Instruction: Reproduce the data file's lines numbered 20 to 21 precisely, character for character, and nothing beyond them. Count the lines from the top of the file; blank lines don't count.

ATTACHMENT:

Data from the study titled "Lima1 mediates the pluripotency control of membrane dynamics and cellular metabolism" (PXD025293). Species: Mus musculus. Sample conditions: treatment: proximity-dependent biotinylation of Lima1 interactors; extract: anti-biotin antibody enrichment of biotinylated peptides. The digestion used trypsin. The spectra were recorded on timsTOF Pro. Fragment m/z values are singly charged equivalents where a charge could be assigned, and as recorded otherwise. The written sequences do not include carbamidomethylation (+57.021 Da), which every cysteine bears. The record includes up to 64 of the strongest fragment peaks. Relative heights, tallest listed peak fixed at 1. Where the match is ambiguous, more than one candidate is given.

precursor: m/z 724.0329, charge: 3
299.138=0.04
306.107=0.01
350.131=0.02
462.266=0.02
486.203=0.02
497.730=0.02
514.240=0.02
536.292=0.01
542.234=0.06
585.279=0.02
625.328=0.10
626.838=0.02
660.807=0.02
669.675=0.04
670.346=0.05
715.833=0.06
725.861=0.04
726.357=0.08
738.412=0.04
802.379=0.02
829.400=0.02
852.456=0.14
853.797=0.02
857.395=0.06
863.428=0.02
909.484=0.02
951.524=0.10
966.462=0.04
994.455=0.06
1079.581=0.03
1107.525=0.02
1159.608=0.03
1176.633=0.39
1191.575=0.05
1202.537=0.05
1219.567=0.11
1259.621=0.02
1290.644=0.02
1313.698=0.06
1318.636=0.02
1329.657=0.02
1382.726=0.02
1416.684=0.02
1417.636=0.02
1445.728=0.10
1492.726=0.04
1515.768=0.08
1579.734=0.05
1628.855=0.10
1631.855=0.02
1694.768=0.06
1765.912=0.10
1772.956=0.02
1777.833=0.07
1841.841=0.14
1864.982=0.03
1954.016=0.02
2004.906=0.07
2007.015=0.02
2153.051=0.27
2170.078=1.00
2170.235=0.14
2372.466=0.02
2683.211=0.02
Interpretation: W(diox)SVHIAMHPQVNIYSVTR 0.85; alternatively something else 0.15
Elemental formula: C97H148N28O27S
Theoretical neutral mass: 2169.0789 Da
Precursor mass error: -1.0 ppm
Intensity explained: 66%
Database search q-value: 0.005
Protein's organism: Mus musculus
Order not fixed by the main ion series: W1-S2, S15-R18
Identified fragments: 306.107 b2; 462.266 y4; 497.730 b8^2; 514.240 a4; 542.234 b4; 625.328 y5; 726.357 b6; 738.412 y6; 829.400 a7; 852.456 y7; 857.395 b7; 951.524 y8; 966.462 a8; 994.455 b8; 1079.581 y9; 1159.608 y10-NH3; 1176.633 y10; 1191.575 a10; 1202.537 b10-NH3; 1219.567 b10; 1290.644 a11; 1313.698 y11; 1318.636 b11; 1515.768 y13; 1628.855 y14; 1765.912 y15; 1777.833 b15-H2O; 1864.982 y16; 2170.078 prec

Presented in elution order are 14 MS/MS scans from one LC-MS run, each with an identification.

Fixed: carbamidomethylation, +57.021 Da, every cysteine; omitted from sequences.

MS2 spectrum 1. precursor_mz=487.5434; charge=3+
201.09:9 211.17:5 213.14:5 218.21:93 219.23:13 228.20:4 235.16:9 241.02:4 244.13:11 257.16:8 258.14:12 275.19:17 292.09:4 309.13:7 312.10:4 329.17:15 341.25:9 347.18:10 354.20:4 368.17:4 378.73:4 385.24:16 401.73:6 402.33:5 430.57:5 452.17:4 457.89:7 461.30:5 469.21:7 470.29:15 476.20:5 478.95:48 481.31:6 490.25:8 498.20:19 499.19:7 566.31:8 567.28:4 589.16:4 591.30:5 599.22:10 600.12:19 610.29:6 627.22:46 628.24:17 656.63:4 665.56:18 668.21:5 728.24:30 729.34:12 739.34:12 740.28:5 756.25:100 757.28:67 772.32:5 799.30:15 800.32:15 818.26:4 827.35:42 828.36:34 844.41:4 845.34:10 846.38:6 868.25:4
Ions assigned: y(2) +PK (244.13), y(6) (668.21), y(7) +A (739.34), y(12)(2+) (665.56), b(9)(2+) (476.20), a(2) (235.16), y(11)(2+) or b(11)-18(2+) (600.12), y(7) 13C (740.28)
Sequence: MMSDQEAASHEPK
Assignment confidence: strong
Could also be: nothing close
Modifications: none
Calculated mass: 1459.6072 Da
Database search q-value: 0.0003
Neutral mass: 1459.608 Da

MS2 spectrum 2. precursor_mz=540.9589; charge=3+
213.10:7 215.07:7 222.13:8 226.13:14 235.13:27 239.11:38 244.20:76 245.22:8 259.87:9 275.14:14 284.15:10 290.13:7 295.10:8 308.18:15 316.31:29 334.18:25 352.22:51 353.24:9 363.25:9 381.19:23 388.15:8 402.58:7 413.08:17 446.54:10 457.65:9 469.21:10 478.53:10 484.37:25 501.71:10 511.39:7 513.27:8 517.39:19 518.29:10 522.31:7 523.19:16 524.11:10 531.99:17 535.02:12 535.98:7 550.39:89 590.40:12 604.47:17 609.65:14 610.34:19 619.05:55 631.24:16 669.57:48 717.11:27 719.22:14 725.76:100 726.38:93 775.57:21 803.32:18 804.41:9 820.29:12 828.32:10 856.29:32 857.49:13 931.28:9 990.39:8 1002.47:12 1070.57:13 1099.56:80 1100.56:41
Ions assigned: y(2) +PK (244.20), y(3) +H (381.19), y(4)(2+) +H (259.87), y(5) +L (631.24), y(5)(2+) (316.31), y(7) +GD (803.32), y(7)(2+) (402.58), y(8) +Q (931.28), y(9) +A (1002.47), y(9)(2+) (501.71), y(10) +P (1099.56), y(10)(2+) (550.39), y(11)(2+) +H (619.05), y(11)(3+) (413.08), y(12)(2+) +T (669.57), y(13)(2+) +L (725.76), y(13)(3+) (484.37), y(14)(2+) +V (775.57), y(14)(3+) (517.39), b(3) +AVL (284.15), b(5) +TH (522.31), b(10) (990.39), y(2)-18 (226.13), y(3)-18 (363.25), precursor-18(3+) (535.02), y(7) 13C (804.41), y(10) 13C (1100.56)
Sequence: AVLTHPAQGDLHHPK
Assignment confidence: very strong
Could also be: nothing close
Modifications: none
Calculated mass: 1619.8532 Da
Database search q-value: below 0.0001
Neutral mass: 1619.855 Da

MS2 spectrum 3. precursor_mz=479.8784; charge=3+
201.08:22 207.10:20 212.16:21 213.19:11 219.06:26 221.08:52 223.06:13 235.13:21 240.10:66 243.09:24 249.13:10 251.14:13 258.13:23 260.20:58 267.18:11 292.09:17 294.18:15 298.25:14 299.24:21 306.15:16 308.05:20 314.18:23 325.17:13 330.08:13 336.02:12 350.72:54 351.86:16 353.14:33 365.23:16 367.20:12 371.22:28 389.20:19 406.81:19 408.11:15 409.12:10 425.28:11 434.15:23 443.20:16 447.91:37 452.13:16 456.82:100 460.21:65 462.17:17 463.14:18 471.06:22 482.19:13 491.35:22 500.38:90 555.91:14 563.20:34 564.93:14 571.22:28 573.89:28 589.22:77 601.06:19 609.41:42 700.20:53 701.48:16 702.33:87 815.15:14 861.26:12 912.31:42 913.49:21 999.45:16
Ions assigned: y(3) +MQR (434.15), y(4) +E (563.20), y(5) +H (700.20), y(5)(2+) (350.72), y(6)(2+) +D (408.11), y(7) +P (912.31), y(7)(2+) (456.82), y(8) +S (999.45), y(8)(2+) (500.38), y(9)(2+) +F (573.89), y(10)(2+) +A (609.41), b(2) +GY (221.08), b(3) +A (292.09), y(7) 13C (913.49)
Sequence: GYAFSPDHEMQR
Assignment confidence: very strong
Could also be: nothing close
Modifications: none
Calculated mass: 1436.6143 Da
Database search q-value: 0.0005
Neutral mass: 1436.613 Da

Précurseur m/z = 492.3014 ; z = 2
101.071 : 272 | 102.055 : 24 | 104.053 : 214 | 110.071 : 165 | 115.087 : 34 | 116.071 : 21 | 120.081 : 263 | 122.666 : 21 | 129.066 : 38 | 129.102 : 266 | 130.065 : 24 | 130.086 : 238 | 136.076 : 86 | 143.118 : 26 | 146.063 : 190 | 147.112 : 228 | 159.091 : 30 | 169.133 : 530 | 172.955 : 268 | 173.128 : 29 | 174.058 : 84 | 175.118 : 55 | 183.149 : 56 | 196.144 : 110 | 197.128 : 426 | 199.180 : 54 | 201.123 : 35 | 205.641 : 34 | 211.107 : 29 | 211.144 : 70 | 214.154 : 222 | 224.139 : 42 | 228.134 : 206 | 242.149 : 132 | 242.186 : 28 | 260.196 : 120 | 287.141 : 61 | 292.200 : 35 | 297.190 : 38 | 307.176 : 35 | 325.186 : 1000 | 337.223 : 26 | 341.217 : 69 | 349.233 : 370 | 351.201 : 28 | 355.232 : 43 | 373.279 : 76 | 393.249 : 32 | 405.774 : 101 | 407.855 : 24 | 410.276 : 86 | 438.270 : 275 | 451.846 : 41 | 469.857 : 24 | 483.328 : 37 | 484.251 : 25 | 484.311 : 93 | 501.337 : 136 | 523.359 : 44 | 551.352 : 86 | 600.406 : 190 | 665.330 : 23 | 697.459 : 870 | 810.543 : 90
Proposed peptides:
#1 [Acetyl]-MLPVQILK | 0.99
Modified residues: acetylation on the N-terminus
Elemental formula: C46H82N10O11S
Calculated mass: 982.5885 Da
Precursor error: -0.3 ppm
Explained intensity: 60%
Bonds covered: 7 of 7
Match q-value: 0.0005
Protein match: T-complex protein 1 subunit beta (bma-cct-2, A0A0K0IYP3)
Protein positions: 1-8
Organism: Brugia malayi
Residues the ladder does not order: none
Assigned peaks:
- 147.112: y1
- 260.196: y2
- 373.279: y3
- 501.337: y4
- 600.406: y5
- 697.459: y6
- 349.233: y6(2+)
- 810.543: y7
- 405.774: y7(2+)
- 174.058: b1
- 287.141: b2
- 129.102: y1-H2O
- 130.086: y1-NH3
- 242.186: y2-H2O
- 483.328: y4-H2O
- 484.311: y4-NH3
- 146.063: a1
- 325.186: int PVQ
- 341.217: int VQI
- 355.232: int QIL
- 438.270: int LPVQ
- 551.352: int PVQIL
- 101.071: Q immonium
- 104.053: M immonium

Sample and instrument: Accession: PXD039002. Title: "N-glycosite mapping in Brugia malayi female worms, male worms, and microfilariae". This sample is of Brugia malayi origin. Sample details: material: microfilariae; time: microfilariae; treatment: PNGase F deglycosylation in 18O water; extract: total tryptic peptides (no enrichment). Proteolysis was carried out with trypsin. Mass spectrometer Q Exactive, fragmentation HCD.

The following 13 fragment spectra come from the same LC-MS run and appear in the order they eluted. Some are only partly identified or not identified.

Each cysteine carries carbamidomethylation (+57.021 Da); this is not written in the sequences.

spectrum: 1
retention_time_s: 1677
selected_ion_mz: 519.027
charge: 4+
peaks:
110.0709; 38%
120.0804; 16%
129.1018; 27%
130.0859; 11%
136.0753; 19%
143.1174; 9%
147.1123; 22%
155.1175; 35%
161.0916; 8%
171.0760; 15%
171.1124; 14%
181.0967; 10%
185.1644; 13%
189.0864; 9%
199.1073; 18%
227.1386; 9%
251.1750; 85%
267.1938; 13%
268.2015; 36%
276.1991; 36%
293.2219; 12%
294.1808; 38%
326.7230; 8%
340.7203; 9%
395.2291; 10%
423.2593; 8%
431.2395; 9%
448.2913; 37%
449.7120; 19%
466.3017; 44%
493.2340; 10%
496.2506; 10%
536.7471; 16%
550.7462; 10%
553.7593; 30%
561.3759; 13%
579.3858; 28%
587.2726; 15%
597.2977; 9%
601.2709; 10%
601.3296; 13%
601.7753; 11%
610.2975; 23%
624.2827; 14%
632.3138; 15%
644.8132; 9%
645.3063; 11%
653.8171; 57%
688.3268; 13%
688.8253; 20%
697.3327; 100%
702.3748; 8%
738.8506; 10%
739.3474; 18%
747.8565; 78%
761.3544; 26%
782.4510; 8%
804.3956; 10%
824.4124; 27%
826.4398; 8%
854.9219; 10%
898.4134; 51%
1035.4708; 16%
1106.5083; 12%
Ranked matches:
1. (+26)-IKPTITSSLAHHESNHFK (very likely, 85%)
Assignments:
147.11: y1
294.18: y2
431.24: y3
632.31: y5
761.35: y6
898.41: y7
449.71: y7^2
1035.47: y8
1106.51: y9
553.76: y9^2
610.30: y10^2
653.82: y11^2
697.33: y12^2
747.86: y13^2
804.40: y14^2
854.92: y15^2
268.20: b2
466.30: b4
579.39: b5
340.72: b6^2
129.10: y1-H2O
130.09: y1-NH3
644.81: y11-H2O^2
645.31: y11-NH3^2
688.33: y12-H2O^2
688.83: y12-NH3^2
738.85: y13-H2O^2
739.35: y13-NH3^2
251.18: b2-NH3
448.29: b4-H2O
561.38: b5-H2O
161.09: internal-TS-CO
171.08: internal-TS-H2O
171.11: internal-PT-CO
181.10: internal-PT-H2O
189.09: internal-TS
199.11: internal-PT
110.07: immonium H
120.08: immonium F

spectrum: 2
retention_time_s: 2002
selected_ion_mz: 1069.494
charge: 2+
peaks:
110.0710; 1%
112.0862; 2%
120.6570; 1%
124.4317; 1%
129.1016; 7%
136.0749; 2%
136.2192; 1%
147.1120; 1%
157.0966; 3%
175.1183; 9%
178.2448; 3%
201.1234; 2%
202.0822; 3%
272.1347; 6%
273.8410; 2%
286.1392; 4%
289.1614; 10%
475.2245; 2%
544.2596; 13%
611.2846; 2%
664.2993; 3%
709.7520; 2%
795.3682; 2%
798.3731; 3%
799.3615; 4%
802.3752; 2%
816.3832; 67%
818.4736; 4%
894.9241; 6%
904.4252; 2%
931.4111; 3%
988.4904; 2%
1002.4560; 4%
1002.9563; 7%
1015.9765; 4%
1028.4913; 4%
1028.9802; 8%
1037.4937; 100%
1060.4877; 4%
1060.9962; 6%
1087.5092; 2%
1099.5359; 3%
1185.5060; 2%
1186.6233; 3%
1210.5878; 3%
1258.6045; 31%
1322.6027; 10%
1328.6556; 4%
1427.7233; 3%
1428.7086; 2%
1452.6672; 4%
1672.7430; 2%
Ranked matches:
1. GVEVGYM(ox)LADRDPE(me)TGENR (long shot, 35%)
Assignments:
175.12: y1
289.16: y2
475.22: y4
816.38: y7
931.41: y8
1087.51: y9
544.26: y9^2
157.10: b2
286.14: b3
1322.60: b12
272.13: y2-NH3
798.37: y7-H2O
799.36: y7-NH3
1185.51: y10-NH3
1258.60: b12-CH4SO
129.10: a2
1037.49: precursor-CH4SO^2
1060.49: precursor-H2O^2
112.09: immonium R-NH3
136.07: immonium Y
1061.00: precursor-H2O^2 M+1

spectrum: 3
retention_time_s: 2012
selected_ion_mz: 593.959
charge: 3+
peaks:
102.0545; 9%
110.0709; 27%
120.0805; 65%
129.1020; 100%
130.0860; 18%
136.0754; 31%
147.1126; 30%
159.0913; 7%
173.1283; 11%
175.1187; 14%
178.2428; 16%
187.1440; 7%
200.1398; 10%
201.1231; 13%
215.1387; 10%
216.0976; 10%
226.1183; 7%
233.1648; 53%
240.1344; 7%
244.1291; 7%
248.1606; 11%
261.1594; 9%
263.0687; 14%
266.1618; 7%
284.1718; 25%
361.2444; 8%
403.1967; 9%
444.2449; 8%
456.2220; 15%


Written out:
726.357=0.08
738.412=0.04